Senator John Kerry has gotten religion in the waning days of the campaign, but for Catholic voters, his conversion may have come too late.
The favored candidate of liberal secularists and abortion-rights activists has recently taken to reminiscing about his days as an altar boy, gushing about his “deep respect” for Catholic moral teachings even as he defies them, and reminding his audiences that he does, indeed, go to Mass.
“I’m a Catholic, raised a Catholic. I was an altar boy,” Kerry said during the presidential debate in St. Louis, while trying to dodge a question about whether he would use taxpayer money to fund abortions. (He has publicly promised that he would.)
“I am a Catholic…I grew up a Catholic. I was an altar boy,” he intoned again in Tempe, while promising that he would only appoint pro-abortion judges to the Supreme Court. “…My faith affects everything that I do, in truth.”
Perhaps Kerry felt compelled to add that caveat because so many Catholics watching at home might have concluded otherwise, since their church has always considered abortion a grave evil that must never be protected by law or supported by public authorities.
Kerry has calculated that despite his flagrant disregard for Catholic teaching on such fundamental moral issues as the sanctity of life and the protection of marriage, he can still persuade the bulk of Catholic voters to support him. His tactic: Repeat his religious affiliation ad nauseum and assure Catholics that he personally opposes that which his policies protect.
That ploy has worked for candidates like Kerry in the past. But a combination of factors–from the increasing boldness of America’s pro-life bishops to the proliferation of pro-life Catholic voter’s guides and the success of pro-life parish-based registration drives–have left Kerry surprisingly vulnerable among Catholics.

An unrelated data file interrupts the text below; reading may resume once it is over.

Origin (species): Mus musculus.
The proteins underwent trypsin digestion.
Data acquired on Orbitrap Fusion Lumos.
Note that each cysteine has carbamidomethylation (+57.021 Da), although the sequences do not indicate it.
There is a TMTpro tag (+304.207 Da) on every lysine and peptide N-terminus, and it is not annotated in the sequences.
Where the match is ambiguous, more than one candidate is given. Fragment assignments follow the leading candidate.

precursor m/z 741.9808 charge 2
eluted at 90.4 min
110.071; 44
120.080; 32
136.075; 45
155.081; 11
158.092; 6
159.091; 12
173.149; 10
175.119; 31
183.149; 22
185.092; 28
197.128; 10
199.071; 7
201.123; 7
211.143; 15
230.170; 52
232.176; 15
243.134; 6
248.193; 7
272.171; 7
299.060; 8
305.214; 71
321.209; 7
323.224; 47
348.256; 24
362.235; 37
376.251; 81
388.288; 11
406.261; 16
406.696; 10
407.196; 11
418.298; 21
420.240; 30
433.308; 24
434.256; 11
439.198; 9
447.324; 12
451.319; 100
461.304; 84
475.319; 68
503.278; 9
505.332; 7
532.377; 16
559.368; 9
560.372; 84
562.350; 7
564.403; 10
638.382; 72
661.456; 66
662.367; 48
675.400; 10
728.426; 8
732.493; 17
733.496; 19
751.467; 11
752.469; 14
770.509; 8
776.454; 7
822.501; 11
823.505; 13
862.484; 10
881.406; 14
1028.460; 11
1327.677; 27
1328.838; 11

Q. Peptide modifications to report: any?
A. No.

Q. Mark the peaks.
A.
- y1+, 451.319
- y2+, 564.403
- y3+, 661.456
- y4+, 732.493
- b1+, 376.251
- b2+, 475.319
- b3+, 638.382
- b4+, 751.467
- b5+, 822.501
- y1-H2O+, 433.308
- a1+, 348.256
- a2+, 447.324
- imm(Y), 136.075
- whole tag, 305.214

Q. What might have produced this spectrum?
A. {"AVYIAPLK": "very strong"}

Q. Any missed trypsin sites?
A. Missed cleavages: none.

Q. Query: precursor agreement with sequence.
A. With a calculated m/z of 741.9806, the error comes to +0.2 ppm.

Election-year polls have shown Catholic support about evenly split between Kerry and President George W. Bush, with churchgoing Catholics favoring Bush and those who rarely attend Mass preferring Kerry.
But other polls suggest that Bush may be pulling ahead among Catholic voters as a whole. In midsummer, Zogby International pollsters began seeing a significant Catholic shift toward the president in such swing states as Minnesota, Iowa, Wisconsin, New Hampshire, and Pennsylvania. Zogby senior political writer Fritz Wenzel told the Catholic News Service that increased attention on Kerry’s pro-abortion policies combined with strong pro-life networks in those swing states was making the difference for Bush. The numbers show “concern about the legitimacy of the war in Iraq being overridden by ongoing discomfort with Kerry’s stand on abortion,” Wenzel said.
By the end of September, the difference was obvious to pollsters at the Barna Research Group, who found a “seismic shift” in support for the President among Catholics. In May, Kerry had led Bush 48 percent to 43 percent among Catholic voters. Late last month, a 22-point shift had put Bush in the lead, with 53 percent of Catholic voters supporting him and just 36 percent backing Kerry. Survey director George Barna said many of Bush’s Catholic supporters “have traditionally voted Democratic, but have chosen a different course this time around.”